The ABC should be slashed. But not like that.

The Industry Minister stands up to make his announcement:

The federal government is going to set up a car making company, and give cars away for free!

This would be a highly controversial policy. Consumers would be pretty excited, car-makers would be furious, and economists would probably mutter darkly. It doesn’t seem like a good idea.

But there is another struggling industry where the government supports a competitor that gives away product for free.

Media.

As Fairfax and Crikey and all the rest struggle mightily against falling revenues, the ABC and SBS continue to send reporters to news conferences, run documentaries, and blast pop music across the radio spectrum.

This is also controversial, but mainly among News Limited journalists. They’ve cried wolf on government policy so many times they have lost all credibility. But that obscures the few times they ‘re right, including now.

There are important economic differences between cars and news. Unlike cars, News has positive externalities and economies of scale. Both of these mean that news may be under-delivered by the market.

But notice I say news. I do not argue media in general has positive externalities.

There are heaps of things the ABC does that should stop, immediately. If it continues, it wastes its own money, (i.e. our money) and also hurts the profitability to other media outlets.

When the ABC broadcasts the Socceroos match versus Japan, as it did on Tuesday night, that’s not so different to Channel 7 broadcasting the AFL. There is no market failure here to correct. The ABC ought not touch it.

If we look at this evening’s prime time, we can see that the ABC is pumping out a range of programs, including some for which there is no justification and others for which there is a burning burning need.

ABC schedule

 

If I had to rank the top five programs on the list, that the ABC should be investing more and more in, I’d nominate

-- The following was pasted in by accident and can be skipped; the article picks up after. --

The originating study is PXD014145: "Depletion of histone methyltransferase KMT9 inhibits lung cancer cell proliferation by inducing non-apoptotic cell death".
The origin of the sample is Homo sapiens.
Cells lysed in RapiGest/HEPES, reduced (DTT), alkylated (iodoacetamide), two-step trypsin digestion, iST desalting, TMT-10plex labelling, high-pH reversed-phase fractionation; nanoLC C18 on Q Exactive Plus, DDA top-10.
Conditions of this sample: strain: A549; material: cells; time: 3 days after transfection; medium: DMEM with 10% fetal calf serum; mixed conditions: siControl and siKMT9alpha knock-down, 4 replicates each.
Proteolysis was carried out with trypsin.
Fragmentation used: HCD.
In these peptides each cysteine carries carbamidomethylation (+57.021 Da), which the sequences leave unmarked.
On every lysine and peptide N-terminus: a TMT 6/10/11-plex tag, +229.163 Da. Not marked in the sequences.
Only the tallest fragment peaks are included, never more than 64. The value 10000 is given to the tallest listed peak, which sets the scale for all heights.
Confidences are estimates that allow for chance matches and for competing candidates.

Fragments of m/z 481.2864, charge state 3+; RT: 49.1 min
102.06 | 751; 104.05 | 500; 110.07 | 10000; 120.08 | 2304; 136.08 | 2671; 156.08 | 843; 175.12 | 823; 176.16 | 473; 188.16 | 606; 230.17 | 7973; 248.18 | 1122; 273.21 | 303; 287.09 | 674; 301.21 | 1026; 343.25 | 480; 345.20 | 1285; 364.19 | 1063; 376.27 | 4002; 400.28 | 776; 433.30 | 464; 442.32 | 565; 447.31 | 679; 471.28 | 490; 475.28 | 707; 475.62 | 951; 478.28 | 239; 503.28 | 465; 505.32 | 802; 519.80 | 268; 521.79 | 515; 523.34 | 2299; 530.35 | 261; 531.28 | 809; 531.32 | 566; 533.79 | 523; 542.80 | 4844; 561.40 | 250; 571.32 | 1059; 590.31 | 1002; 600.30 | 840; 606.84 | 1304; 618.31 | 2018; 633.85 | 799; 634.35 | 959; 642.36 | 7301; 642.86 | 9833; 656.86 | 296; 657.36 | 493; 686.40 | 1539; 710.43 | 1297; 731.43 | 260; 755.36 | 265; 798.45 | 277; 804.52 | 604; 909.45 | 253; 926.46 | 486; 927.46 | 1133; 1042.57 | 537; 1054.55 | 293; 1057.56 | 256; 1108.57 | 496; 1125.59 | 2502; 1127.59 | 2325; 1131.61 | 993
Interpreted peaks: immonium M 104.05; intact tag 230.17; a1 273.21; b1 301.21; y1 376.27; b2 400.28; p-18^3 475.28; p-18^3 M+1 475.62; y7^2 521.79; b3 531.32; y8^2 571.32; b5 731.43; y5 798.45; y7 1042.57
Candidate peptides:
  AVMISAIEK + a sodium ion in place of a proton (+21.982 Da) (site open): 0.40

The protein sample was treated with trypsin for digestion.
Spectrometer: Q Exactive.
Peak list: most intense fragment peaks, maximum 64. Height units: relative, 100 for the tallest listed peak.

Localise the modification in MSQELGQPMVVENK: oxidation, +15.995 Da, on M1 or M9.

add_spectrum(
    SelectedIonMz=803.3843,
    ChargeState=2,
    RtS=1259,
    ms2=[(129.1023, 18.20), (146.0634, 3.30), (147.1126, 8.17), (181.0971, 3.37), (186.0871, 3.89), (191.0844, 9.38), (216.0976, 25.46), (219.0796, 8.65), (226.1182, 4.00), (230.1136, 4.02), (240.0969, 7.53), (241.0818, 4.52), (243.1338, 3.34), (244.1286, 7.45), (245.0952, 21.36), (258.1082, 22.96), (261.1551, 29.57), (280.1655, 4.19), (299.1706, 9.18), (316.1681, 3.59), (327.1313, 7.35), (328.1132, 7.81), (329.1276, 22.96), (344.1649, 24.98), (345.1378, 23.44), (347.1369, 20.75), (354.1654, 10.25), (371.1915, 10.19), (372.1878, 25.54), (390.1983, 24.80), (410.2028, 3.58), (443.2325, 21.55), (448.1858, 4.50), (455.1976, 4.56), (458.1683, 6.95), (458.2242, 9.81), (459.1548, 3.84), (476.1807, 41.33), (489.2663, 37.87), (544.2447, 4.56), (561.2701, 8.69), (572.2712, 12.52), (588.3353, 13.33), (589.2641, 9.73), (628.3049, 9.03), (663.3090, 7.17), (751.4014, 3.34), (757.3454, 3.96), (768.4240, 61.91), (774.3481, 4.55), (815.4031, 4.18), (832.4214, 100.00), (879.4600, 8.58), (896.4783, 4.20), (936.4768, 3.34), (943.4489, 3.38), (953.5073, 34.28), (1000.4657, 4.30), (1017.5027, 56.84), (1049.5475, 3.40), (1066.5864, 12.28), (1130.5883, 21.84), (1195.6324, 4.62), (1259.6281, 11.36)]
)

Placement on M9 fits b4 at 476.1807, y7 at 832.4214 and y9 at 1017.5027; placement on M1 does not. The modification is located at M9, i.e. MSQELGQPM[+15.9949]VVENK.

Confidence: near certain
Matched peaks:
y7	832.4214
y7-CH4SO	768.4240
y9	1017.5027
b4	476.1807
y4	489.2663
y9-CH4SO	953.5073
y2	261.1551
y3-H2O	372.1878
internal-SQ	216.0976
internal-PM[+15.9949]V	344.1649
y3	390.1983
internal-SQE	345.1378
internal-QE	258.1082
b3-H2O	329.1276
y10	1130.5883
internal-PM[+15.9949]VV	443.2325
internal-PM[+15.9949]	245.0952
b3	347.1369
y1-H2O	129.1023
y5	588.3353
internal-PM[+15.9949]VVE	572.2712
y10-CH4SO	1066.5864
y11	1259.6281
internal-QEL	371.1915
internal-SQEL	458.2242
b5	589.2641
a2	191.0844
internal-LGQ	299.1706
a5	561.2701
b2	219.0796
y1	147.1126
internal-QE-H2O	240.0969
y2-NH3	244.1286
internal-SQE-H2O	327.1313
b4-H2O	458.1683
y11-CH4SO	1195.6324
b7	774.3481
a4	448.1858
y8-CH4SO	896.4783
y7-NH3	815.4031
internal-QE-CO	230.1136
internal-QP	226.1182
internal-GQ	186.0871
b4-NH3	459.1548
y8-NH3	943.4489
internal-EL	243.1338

1. 7.30. Because democracy demands our society be examined and our politicians be held to account, and the market is more interested in entertainment.
  2. ABC news. Because we need to know what’s going on in the world in order to understand it, and the free-market stations are more about pleasing us than informing us.
  3. Fireman Sam. Developmentally appropriate kids programming without huge commercial tie-ins is always going to be a market shortfall.
  4. Catalyst. Science programming on the free-to-airs consists primarily of cheetahs running down niboks and tearing at their flesh. Nice to have, but not all the time.
  5. Lateline. You need all the opportunities you can get to grill politicians in front of an audience.

If I had to rank the bottom five:

  1. The Tonight Show starring Jimmy Fallon. This show is so excellent. Just yesterday I watched Fallon impersonate Bono. It was incredible. Dude has TALENT.  Not a market failure.
  2. Peep show. How funny is David Mitchell? I laugh til my head falls off when I watch this. Not a market failure.
  3. The Drum. Is there  a shortage of opinion on TV and radio and the internet? Holy Mother of God, No! Not a market failure.
  4. QI. Is Stephen Fry the most popular man in the world? Probably. Not a market failure.
  5. Upper Middle Bogan. The commercial stations have very little comedy except Hamish and Andy, but the ABC tries to more than make up for it, with The Moodys, Chris Lilley, The Chaser, Micallef, Please Like Me, It’s a Date, and Soulmates. Whew. Probably, they are more than meeting demand.

Is some of this just cheaply bought-filler? Maybe. But ABC 3 shows us there is something cheaper than filler. And that’s closing down for the night. The ABC should consider doing this.